The role of ageing in leukaemia development and immune decline. Ageing is associated with decreased production of lymphocytes and erythrocytes, leading to anaemia and declining adaptive immunity. We previously showed that a key feature of hematopoietic ageing is increased platelet-lineage bias of HSCs, which directly suppresses lymphopoiesis (Grover et al., Nat Comms. 2016). Through comprehensive molecular profiling of both hematopoietic and stromal cell types from young and aged mice we have shown that increased TGFb1 and IL-6 signalling in the aged bone marrow regulates this process (Valletta et al., Nat Comms. 2020). We are now investigating how interfering with these signals can counteract ageing of HSCs and associated alterations in the production of blood cells, as well as decrease susceptibility to myeloid malignancies. We are also using genetically accurate models of AML to identify the age-associated changes that contribute to increased prevalence and poor prognosis of AML in elderly patients, with a particular focus on secreted factors that support leukemia progression as putative therapeutic targets.

Additional supervision will be given by Professor Paresh Vyas and Professor Thomas Höfer.

Please see the Radcliffe Department of Medicine (RDM) Website for information about applications for a DPhil in Medical Sciences with groups based in RDM.



Training is available in the areas of HSC and progenitor biology, biology and treatment of myeloid malignancies, biology of ageing, transcription factor biology, cytokine biology, single cell analysis of HSC/progenitor function, single cell functional genomics (RNAseq, ATACseq), advanced flow cytometry, advanced mouse genetics, CRISPR/Cas9-based genome editing and library screening technologies, advanced bioinformatics, mathematical modelling and machine learning.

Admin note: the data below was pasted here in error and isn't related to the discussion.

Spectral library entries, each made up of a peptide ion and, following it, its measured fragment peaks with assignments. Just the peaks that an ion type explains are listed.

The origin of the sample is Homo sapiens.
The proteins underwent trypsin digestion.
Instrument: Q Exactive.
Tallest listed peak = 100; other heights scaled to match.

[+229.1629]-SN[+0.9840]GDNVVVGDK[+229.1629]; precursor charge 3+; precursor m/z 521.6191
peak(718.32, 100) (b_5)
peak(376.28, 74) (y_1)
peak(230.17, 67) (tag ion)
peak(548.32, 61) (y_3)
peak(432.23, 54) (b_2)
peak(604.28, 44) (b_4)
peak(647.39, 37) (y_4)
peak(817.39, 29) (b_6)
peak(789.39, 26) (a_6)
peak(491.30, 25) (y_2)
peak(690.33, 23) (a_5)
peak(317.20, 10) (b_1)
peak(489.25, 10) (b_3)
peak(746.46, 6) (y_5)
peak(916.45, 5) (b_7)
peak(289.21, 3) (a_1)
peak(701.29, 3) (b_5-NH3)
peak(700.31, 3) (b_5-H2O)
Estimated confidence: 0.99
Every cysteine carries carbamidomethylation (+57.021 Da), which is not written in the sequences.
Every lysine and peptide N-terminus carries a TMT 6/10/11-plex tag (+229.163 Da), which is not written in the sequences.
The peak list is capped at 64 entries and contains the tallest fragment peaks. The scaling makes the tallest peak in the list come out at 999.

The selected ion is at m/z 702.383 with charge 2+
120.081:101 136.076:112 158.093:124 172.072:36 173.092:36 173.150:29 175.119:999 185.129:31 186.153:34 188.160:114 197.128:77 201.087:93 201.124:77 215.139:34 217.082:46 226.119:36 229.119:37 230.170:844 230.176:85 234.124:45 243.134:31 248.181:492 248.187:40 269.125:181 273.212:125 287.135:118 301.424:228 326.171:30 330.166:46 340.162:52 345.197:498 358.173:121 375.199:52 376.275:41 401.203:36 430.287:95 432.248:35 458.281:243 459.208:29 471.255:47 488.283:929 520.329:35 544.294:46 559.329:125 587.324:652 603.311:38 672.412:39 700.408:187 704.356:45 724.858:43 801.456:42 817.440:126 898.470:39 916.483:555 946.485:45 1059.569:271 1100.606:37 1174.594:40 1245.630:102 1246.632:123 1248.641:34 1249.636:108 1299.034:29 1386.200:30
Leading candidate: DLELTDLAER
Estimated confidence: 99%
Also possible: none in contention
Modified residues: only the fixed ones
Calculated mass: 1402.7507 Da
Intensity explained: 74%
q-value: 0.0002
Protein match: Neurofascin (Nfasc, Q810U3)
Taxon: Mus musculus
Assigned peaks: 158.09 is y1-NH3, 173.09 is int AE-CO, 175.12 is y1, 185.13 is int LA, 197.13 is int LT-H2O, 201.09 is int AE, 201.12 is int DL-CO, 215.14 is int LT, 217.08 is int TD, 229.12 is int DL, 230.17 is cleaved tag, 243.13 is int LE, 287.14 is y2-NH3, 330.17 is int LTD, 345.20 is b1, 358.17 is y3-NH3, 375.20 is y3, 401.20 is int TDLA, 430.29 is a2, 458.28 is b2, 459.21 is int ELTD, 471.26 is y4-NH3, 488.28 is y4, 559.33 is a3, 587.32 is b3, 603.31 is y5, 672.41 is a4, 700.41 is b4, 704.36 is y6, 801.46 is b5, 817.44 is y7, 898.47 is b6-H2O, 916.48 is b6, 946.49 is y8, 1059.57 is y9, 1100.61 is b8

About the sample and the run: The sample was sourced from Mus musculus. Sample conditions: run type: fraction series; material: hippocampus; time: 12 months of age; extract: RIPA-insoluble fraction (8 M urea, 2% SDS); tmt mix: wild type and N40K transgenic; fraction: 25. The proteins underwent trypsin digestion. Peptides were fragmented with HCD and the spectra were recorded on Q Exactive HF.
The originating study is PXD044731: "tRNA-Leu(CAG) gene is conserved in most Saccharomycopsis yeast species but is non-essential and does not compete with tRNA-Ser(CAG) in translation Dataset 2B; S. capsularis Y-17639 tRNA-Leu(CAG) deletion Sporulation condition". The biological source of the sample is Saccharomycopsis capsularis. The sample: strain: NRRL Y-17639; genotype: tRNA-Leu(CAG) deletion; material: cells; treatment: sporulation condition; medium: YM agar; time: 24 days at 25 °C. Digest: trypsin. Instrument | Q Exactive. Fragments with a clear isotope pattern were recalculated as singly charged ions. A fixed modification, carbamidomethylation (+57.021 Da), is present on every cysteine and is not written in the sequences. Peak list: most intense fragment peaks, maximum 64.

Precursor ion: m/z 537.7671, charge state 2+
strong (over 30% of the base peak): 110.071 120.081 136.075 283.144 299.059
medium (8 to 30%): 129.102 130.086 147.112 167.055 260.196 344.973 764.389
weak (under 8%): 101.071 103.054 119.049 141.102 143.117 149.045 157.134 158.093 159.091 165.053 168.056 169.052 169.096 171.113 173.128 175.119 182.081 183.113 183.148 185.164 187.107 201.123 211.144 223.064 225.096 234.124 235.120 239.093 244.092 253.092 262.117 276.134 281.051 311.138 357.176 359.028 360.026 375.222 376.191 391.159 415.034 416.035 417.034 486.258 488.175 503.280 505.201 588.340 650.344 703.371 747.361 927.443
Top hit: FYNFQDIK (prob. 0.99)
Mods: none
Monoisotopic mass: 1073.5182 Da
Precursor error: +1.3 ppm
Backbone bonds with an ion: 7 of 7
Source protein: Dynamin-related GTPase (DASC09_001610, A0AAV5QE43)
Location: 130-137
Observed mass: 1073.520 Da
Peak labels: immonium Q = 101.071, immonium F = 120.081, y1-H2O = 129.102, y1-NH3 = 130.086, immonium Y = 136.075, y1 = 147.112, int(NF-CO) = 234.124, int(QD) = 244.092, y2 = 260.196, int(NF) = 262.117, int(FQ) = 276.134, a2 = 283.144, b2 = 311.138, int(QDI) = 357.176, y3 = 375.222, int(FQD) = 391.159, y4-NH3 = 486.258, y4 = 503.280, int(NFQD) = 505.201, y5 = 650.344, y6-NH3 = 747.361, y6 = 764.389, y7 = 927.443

Students will be enrolled on the MRC WIMM DPhil Course, which takes place in the autumn of their first year. Running over several days, this course helps students to develop basic research and presentation skills, as well as introducing them to a wide-range of scientific techniques and principles, ensuring that students have the opportunity to build a broad-based understanding of differing research methodologies.

Generic skills training is offered through the Medical Sciences Division's Skills Training Programme. This programme offers a comprehensive range of courses covering many important areas of researcher development: knowledge and intellectual abilities, personal effectiveness, research governance and organisation, and engagement, influence and impact. Students are actively encouraged to take advantage of the training opportunities available to them.